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Essex Field Club
Essex Field Club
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Veteran Tree Group

Mark Hanson

The aim of the group would be to produce a register of the veteran trees of Essex – as usual we all knew what a veteran tree was when looking at one, but a precise definition of the term ‘Veteran tree’ proved elusive. Perhaps the best interpretation is that given by Helen Read in her book ‘Veteran Trees – a guide to good management’ (English Nature – 2000)
  1. Trees of interest biologically, aesthetically or culturally because of their age.
  2. Trees in the ancient stage of their life.
  3. Trees that are old relative to others of the same species.
Initially over a period of years it was hoped to put together a register of such trees and from this working register, a book about the veteran trees of Essex would hopefully be published at a later date by the Field Club. The book to include chapters on the following subjects –
  1. Lost veteran trees of Essex, e.g. the Hempstead Oak, the Fairmead Oak, the Doodle Oak, the Smugglers Elms, Paglesham or the Giant Cricket Bat Willow from Boreham
  2. A list of trees selected from the register currently alive in Essex.
  3. A look at Veteran tree sites in Essex, identifying the most important i.e. Epping Forest, Danbury Park, Hylands Park etc.
  4. A chapter on the invertebrates, mosses, lichens and fungi associated with ancient trees.
Much discussion ensued about what data was to be collected and in what form it was to be stored. How it could be made compatible and comparable with other record schemes, for example English Nature, Essex County Council and Tree Register of the British Isles (Trobi). Jeremy Dagley agreed to contact a number of individuals and Terri Tarpey gave much useful thought on the storage of the data gathered.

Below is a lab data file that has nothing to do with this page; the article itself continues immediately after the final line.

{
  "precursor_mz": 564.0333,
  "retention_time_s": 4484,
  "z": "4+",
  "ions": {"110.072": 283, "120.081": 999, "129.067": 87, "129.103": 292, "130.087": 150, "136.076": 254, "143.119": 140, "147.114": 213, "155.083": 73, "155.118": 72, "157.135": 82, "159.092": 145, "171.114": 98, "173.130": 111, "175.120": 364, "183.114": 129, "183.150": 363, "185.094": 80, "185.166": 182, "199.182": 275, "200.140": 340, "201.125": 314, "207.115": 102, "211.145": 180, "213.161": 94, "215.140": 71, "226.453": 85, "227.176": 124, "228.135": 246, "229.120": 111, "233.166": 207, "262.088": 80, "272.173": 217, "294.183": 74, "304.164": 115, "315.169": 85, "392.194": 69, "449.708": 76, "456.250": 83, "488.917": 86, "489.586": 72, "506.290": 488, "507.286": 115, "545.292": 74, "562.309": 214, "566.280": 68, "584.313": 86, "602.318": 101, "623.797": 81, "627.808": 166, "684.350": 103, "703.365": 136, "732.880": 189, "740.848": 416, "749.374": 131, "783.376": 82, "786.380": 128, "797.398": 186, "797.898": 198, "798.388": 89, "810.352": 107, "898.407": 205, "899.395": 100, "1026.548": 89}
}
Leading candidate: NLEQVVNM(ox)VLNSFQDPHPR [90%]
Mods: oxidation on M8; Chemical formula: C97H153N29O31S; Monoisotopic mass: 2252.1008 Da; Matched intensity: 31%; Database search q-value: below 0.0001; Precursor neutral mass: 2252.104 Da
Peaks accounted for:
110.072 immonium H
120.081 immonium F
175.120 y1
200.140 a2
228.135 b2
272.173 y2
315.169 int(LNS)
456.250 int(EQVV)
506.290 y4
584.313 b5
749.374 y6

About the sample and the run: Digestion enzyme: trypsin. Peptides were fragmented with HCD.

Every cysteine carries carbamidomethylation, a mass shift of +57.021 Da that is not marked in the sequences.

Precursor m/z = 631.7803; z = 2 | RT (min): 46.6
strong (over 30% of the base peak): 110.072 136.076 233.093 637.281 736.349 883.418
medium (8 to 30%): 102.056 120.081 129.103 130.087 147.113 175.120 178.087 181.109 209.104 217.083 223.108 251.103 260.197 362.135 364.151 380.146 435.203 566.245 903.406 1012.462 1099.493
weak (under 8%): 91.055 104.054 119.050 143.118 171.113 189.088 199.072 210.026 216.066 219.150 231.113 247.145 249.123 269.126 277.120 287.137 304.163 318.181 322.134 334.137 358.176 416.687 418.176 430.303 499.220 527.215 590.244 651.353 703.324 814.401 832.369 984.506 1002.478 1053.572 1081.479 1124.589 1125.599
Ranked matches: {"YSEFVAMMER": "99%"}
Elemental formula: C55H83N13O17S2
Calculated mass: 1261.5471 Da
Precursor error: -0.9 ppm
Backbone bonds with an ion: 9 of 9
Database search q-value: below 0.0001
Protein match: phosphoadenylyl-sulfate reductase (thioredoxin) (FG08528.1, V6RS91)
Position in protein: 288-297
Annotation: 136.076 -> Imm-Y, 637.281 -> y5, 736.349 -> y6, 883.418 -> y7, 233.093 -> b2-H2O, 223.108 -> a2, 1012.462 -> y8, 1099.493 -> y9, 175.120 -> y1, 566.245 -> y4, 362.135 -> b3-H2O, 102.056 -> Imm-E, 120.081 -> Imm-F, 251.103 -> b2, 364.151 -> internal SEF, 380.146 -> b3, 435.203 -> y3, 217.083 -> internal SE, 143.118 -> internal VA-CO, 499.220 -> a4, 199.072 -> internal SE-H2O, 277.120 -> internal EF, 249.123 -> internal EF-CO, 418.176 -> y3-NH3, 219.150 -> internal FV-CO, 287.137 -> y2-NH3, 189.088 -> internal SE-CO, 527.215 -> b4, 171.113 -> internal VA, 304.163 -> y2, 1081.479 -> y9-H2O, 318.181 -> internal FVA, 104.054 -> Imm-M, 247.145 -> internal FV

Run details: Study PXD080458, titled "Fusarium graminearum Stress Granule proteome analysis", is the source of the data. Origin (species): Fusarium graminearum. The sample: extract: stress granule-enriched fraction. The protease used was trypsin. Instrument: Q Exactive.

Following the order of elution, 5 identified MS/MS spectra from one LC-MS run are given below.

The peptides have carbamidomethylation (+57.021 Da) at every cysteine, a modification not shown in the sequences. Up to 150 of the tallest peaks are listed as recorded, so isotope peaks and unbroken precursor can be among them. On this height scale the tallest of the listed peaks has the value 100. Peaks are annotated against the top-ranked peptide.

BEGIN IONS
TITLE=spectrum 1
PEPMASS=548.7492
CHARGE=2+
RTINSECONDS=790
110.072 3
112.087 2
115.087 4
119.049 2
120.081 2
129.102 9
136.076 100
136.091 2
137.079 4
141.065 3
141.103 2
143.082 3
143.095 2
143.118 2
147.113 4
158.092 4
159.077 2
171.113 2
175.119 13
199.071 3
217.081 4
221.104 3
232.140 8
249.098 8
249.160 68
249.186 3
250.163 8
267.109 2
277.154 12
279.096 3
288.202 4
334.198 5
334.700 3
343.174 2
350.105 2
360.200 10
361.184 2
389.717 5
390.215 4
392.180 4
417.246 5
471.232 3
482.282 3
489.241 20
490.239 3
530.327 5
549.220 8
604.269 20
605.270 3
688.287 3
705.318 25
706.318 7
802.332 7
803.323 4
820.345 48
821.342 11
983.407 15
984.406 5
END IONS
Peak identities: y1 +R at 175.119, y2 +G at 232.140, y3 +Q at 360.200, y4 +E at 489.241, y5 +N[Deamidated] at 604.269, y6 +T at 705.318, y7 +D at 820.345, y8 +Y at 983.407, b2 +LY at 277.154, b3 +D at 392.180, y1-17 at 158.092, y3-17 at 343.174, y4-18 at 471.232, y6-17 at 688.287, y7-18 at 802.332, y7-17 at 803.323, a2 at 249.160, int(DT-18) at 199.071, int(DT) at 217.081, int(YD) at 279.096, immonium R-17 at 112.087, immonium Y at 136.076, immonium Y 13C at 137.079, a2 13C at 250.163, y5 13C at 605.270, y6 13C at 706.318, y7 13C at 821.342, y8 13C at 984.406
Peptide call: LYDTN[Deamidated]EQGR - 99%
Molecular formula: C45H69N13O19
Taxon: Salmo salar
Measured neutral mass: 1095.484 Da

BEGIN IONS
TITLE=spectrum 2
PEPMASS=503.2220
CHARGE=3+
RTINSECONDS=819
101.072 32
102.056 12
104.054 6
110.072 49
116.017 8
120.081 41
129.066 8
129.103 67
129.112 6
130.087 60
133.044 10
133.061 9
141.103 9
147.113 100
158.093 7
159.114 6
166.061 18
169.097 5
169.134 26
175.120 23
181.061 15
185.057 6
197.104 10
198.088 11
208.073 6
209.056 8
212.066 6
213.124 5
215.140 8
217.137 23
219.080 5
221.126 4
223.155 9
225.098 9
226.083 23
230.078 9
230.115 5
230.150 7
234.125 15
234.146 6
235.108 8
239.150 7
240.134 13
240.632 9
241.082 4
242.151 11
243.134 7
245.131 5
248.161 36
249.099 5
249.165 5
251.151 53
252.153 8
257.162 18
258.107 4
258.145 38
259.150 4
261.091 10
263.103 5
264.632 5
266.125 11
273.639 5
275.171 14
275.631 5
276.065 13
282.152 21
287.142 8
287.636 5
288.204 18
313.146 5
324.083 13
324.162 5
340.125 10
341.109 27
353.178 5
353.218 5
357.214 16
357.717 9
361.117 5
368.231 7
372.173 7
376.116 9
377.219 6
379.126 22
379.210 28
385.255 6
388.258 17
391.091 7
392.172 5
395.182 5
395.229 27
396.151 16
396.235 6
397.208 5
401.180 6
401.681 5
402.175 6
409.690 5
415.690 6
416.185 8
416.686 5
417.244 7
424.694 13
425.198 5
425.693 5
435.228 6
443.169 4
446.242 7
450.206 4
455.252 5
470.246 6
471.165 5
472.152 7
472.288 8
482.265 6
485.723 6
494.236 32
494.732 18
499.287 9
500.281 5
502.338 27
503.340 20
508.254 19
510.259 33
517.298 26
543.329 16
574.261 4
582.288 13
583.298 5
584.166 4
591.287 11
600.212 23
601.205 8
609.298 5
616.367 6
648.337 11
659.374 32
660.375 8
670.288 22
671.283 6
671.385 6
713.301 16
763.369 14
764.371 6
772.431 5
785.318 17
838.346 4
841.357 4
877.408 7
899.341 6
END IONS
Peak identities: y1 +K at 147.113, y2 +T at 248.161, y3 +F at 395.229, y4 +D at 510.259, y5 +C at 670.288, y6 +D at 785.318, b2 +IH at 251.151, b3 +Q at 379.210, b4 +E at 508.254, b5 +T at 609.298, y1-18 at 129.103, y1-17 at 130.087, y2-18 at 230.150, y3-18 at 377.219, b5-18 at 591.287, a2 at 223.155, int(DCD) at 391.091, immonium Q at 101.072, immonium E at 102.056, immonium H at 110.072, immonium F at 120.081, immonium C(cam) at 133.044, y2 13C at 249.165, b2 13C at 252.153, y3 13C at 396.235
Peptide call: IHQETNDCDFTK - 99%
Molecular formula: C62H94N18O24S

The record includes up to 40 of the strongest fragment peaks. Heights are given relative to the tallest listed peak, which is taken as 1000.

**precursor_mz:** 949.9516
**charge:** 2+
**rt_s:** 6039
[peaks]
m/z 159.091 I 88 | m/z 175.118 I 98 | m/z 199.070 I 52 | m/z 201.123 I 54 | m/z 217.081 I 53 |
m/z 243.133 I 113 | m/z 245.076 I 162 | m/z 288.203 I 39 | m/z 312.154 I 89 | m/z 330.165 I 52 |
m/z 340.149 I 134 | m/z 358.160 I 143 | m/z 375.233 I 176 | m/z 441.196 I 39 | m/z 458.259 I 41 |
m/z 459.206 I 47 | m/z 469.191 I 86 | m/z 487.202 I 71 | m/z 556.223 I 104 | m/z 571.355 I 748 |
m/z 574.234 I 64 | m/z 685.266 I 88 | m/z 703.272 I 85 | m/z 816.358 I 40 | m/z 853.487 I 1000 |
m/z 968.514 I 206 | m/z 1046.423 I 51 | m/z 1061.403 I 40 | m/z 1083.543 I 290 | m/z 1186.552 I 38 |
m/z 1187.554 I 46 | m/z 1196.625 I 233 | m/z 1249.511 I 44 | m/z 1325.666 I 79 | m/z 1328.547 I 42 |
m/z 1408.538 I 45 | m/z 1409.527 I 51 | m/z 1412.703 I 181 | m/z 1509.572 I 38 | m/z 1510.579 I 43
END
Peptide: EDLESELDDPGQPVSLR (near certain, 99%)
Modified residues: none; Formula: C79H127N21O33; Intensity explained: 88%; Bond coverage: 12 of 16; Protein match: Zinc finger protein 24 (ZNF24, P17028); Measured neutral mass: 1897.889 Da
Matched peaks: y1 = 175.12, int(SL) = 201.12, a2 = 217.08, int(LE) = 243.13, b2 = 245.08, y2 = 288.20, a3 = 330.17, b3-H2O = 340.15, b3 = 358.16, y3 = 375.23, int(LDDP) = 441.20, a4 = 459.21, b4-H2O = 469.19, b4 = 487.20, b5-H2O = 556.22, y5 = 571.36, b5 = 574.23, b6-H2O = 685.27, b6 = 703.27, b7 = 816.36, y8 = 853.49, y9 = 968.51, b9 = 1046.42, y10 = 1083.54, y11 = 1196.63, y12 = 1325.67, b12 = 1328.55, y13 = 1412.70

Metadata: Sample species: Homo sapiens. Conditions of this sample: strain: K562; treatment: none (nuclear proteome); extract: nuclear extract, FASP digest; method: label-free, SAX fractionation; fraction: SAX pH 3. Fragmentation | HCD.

It was proposed initially that a much simplified version of the original English Nature form be sent out to individuals interested in recording (details to be made available shortly).

What species to record was discussed and it was proposed to record as much as possible, including non-native trees such as the Wellingtonia for the register then select, for example, those specimens that were to be included in the book. The register would include basic information such as species, girth (in imperial and metric), form (standard, pollard etc), six-figure grid reference, notes on location, history, condition etc. At a later date the most notable of these trees (for example ‘champion’ trees in the county) could be singled out for more detailed recording with in particular satellite co-ordinates being included – this would necessitate the acquisition of a hand-held GPS instrument.

One discrepancy I have already noted in records is that English Nature state that girth should be measured at 1.3m above ground level. Trobi recommend girth is taken at 1.5m. so it looks as if two girth measurements will need to be taken. Trobi also include details of 4 tree form categories to be used when recording.

Category A

Trees growing with a clearly defined single clean stem measured at 1.5m.

Category B